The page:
I left Annapolis to visit some old friends who I worked with at the Grand Canyon Canyon and who now live in Tallahassee at ten on a Wednesday morning in late February, with the hopes of  dodging the rush hour traffic around Washington and northern Virginia.  The plan worked like a charm and I zoomed around the nation’s capital  on the Capital Beltway without any delays.  It was a partly cloudy  winter’s day with temperatures hovering in the low 50s pretty typical for the warmer-than-normal winter of 2017 in Maryland.

Interstate 95 was virtually empty relatively speaking.  I mean, it’s always pretty much out of control, but at least it wasn’t a parking lot, which it what I usually encounter.  There wasn’t enough traffic to even warrant opening the  Express Pass lanes and I made great time.  I was in Richmond in less than two hours almost a record..  But there were lots of trucks and everyone was going about 70 in every lane, so it was still pretty cranked until I got to Petersburg, Virginia,  where I exited onto I-85.

As soon as I started driving down I-95’s western cousin, it was an entirely different vibe.  There were dense woods on both sides of the highway and noticeably less traffic. The landscape went from urban to rural in the space of about ten miles.  And  I literally breathed a sigh of relief.  But the woods looked slightly forlorn, mostly raggedy-ass scrub pines draped in brown dormant kudzu that looked like dead seaweed.

The speed limit soon soon went from 65  to 70 and I was going about 80 most of the time.  I hit the cruise control and settled in for a smooth ride.  I  engaged my trusty WAZE app and for the next two days it alerted me to anything up ahead that might be a problem, like a cop, debris in the road, a construction backup, or an accident.  It was a wonderful tool to have there by my side and during my 950-mile drive from Annapolis to Tallahassee, Florida, it came in really handy and saved me several speeding tickets in South Carolina and Georgia.  And every time I saw a speed trap, I dutifully alerted the WAZE network.  I got multiple thank yous from grateful motorists.  Power to the People!

My destination at the end of the first day was Gastonia, North Carolina, where my mom and dad always stopped back in the sixties, when I was but a wee lad and we were heading south to Boca Grande, Florida each spring.  That meant about a seven hour drive from my home, not including the stops.  A long day at the wheel indeed.  But I like driving through new lands, or those long forgotten, so it was all good.

After about four hours everything started to merge into snapshot impressions …

I expected gas to be much cheaper in the South.  I’m not sure why.  I guess I associate the deep South with cheap gas and bible thumping. Jesus had bought premium space on countless billboards along I-85 but gas was only five cents cheaper than up in Maryland.  It was running at about $2.19 a gallon.  No wonder rural America was pissed off and voted for Trump.

For me, spring is measured by what the trees are doing.  By Greensboro, the temperature was hovering in the mid 70s and  there were bright red buds on the maple trees.  But nothing was green or in bloom yet.  Spring wasn’t quite there, but it was coming fast.

By Charlotte those man-made harbingers of spring, the white cotton ball Bradford pears were in their full bloom glory.  And even if they were created by a mad botanist at the Beltsville lab in Maryland, it warmed my heart to think that I had finally escaped winter’s chilly grasp.

I hit Gastonia at rush hour and the place resembled strip shop hell.  I exited, waited for every traffic light along the insanely backed-up Highway 321. It was like everyone in the goddamn town was on this one stretch of road.   I came to the Motel 6 where I had planned to stay, but the whole scene was so industrial strength depressing that I turned around and headed back for the Interstate.  I decided to get a few more miles under my belt and then stop further south at an interchange that didn’t teem with ugliness and traffic.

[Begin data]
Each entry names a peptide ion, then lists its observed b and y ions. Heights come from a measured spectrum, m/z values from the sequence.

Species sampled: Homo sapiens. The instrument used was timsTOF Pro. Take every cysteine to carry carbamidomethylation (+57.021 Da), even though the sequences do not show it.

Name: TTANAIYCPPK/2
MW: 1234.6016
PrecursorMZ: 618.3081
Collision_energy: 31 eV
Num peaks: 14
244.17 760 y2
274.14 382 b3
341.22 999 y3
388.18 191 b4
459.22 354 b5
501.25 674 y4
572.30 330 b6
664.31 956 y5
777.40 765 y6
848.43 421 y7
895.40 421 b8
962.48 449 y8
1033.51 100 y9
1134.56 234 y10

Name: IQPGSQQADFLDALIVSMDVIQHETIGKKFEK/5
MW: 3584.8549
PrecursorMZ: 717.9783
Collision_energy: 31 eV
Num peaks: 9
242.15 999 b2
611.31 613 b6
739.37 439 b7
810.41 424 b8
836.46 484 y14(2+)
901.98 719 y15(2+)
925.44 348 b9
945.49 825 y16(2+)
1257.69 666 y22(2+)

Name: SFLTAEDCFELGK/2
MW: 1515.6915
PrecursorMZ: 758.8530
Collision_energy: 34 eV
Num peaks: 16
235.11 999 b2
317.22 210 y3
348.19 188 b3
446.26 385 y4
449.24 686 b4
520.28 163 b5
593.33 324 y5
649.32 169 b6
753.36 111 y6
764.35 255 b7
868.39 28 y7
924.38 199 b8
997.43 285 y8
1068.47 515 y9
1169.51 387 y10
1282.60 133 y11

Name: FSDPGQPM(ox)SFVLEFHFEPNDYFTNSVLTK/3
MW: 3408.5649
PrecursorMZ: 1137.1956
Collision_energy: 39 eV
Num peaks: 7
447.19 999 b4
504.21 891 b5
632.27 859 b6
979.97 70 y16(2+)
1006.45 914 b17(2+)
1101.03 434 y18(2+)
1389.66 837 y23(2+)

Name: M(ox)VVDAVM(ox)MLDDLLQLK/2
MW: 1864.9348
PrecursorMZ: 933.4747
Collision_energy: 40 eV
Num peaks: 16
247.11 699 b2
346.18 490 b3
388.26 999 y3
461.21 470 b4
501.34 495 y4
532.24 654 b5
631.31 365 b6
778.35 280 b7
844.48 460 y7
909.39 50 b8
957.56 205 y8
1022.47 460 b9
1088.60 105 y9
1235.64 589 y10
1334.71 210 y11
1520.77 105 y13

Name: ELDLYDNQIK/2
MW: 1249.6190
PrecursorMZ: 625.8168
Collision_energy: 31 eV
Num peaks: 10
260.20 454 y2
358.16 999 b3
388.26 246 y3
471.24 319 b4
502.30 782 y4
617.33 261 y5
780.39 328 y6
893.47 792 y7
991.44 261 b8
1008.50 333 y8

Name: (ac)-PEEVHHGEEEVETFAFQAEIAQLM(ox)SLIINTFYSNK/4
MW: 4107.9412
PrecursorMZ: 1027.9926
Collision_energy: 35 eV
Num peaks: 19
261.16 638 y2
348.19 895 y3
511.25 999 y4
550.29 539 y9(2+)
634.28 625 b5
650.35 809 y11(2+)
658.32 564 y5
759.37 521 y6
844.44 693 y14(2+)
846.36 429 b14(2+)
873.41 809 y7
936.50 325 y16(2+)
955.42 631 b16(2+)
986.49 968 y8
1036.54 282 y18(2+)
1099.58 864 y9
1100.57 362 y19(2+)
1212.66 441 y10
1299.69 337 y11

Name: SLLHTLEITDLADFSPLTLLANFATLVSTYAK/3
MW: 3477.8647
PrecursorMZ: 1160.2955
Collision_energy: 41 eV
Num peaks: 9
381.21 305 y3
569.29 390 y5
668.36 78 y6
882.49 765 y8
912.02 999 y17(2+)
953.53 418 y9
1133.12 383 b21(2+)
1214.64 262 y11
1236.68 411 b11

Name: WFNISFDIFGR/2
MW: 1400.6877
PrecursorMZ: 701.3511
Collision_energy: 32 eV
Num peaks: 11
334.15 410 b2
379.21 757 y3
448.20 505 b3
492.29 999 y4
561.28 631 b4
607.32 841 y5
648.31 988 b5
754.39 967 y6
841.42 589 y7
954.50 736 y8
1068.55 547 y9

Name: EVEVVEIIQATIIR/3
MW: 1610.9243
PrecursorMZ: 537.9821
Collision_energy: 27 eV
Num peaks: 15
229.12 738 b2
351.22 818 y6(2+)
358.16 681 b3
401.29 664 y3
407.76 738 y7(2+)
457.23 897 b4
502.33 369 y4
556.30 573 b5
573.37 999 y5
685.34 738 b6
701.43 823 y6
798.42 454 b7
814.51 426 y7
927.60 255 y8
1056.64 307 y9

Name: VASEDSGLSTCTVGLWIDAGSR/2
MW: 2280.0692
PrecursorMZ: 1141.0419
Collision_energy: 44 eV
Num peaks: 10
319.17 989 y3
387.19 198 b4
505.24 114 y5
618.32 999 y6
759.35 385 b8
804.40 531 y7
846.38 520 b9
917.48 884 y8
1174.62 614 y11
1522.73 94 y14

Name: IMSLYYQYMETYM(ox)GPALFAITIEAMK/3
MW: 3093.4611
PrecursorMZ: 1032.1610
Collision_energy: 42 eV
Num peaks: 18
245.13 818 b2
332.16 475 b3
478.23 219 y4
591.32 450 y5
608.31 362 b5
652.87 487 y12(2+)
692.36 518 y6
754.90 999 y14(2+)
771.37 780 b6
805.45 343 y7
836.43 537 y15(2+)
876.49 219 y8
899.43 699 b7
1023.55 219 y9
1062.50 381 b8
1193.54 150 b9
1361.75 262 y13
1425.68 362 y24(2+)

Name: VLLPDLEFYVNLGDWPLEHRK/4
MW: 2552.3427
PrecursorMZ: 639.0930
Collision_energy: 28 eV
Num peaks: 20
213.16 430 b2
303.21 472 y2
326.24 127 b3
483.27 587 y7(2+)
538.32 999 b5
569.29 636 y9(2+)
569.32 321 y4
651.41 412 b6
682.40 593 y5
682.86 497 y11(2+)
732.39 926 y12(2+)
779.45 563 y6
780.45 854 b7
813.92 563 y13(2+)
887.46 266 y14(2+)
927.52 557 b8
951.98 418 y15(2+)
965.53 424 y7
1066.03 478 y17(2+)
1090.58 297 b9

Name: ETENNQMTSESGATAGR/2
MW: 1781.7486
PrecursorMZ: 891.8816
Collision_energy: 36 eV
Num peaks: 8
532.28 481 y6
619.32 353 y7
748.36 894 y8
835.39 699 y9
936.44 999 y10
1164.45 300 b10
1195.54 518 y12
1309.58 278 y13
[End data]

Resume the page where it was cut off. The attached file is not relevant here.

About 30 miles farther down I-85, I came to a place from my past: Kings Mountain, North Carolina, very near the South Carolina border.

Many years before, when I was living the life of a nomad, I had been exploring the south and stumbled onto the Kings Mountain National Military Park on a very cold Autumn night and ended up camping in a completely empty campground.   After freezing my ass off, I awoke to sunlight and warmth and strolled around what turned out to be one of the most significant  and unheralded battlefields in American history.  This was the spot where the American Revolutionary War turned in favor of the Patriots.  After a long string of defeats at the hands and bootheels of Lord Cornwallis, a rebel force of 900 surprised a larger army of Loyalist troops on October 7, 1780, about nine miles south of the Econolodge where I stayed on my return visit in 2017.  The Rebels routed the Loyalists and then proceeded to butcher many of those who surrendered.  The defeat so unnerved Cornwallis that he abandoned his plan of conquering North Carolina and retreated back into South Carolina.  And from that point on, it was all pretty much downhill for the Brits until their final surrender to General Washington at Yorktown.  Who knew, right?

Having already visited the park, and with night descending, I went foraging for food and ended up at a local dive called Mi Pueblito.  What a find!  I love Mexican food and this family-owned and operated restaurant served down home authentic Mexican delights.  The place was packed with locals, which is always a good sign.  The chips were home-baked, the salso rich and tasty, the Modelo chilled to perfection, and the chimichangas and guacamole salad out of this world.  And I saw  or, rather, heard something hilarious while eating my dinner.  A hispanic family sat down and started an animated conversation in Spanish.  But occasionally they would break into English, and when they did, they did so with a backwoods hillbilly drawl.  It was comical as hell.

And therein lay the lesson for the day:  Appearances can be deceiving, but more importantly, a journey is measured by what you find, not what you see.

Road Log
Left Annapolis at 10AM
Arrived at Kings Mountain, North Carolina at 8PM
470 miles